“In a while you’re going to realize that being a physician is a privilege. We have to be mindful of our professional privilege, our individual privilege and the intersections associated with that.  We have to remember people trust us and come to us for help when they are in their most vulnerable state.  We have to be self-aware and mindful of not causing further emotional and lasting harm.”

Dr. James concluded by addressing a paradigm shift in how healthcare is impacting vulnerable populations.  She explained that “the good news is that you happen to be members of a medical campus characterized…by a culture of deep commitment, creativity, thought leadership, visionaries, advocacy and mission-oriented people.  This includes a very active and robust research culture. …We have the foundation to address equity and the social determinants of health.  You don’t have to be concerned about whether you will be able to do something about the root causes of your patient’s instability. You don’t have to be afraid to inquire, to ask the questions for fear of not being able to do anything about it.”

Prya Garg, MD, Associate Dean for Medical Education, recited the student names while faculty members Robert Beazley, MD, Assistant Dean, Student Affairs; Pablo Buitron de la Vega, MD, Associate Professor, Medicine; Vonzella Bryant, MD, Assistant Professor, Emergency Medicine; Ryan Chippendale, MD, Assistant Professor, Medicine; Andrew Clark, MD, Assistant Professor, Psychiatry; Molly Cohen-Osher, MD, Assistant Dean, Medical Education, Assistant Professor, Family Medicine, Medical Sciences & Education; Samantha E. Kaplan, MD, MPH, Assistant Dean, Diversity & Inclusion, Assistant Professor, Obstetrics & Gynecology; Padma Kandadai, MD, MPH (CAS’00), Assistant Professor, Obstetrics & Gynecology; Wendy Kuohung, MD, Associate Professor, Obstetrics & Gynecology; Robert A. Witzberg, MD (MED’77) Professor Emeritus, Medicine, coated students.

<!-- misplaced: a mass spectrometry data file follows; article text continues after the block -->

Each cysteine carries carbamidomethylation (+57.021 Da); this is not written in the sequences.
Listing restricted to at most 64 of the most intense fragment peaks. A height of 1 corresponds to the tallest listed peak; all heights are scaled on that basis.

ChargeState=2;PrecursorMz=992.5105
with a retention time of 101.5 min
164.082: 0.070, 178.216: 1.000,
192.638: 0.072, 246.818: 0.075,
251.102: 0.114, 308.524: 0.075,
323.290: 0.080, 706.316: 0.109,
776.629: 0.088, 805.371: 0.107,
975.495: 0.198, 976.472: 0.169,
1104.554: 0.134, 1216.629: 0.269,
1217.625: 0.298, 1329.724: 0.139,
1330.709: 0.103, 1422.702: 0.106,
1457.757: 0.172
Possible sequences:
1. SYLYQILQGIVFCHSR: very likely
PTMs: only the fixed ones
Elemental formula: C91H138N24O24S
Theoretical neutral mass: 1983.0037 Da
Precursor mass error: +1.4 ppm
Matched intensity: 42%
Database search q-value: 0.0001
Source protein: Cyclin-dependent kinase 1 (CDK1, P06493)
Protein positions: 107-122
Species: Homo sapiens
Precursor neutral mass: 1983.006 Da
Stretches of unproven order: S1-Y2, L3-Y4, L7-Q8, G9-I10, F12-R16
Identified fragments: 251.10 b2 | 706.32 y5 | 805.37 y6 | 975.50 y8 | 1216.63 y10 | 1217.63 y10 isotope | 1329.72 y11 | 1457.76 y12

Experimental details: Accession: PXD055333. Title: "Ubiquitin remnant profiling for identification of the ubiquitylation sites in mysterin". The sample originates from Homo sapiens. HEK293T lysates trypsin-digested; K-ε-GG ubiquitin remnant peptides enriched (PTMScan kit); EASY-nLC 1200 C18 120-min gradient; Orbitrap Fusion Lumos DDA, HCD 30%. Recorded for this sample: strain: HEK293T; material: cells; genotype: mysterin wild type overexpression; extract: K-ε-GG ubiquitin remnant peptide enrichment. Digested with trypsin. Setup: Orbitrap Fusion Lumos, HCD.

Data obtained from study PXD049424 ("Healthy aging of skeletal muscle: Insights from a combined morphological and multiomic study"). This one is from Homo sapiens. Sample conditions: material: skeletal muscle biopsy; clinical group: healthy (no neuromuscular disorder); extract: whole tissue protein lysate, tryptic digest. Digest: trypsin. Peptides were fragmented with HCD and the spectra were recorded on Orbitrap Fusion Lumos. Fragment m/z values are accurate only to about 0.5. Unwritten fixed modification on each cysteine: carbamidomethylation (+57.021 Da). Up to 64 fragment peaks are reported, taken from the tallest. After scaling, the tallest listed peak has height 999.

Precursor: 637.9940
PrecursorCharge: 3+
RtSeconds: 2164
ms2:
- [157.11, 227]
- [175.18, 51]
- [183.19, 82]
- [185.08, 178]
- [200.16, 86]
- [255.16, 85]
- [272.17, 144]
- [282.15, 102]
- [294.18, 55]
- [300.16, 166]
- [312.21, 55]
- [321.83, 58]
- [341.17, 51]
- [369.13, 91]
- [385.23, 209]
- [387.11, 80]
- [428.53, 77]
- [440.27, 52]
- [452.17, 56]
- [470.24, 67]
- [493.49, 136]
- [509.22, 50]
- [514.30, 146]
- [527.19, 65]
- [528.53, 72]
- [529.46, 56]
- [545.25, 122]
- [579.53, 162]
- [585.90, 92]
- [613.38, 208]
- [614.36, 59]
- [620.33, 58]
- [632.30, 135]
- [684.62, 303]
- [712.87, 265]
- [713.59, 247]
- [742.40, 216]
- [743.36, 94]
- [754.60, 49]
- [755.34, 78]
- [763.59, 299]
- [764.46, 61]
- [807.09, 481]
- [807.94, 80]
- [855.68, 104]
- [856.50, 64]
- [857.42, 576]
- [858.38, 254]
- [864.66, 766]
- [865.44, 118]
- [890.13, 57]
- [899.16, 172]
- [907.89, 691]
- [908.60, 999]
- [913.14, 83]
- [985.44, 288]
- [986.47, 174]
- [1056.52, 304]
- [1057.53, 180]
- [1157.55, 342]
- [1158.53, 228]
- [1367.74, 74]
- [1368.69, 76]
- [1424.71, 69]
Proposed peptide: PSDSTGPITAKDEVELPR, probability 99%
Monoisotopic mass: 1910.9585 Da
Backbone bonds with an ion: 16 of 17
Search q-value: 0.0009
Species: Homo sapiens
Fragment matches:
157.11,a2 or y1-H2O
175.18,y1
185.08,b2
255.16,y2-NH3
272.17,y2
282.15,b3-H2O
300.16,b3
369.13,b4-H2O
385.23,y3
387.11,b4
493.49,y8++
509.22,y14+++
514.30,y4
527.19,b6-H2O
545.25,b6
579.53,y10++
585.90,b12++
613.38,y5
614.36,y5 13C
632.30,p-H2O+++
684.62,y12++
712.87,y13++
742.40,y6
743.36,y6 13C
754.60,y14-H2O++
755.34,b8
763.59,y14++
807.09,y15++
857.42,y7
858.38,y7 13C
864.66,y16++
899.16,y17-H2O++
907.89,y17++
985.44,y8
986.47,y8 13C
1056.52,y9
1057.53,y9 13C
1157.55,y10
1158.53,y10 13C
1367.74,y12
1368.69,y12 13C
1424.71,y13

John Polk, MD, Associate Dean for Diversity & Inclusion, addressed the new students.  “As Stephen W. Trzeciak, MD, Chair of Medicine at Cooper University says, the most important thing you can say to a patient, no matter what the diagnosis is ‘I am aware that your illness is important to you. It is important to me also.  We are in this together.  I will be with you along this journey.’ The most important tool in your black bag is not your smartphone, it’s  your ability to listen.  That is what we call patient-centered care. We know you can do this.”

The class then recited the Hippocratic Oath for the first time, which was led by Jean E. Ramsey, MD, MPH (MED’90, SPH’08), Associate Dean for Alumni Affairs, who welcomed the students to the study of medicine.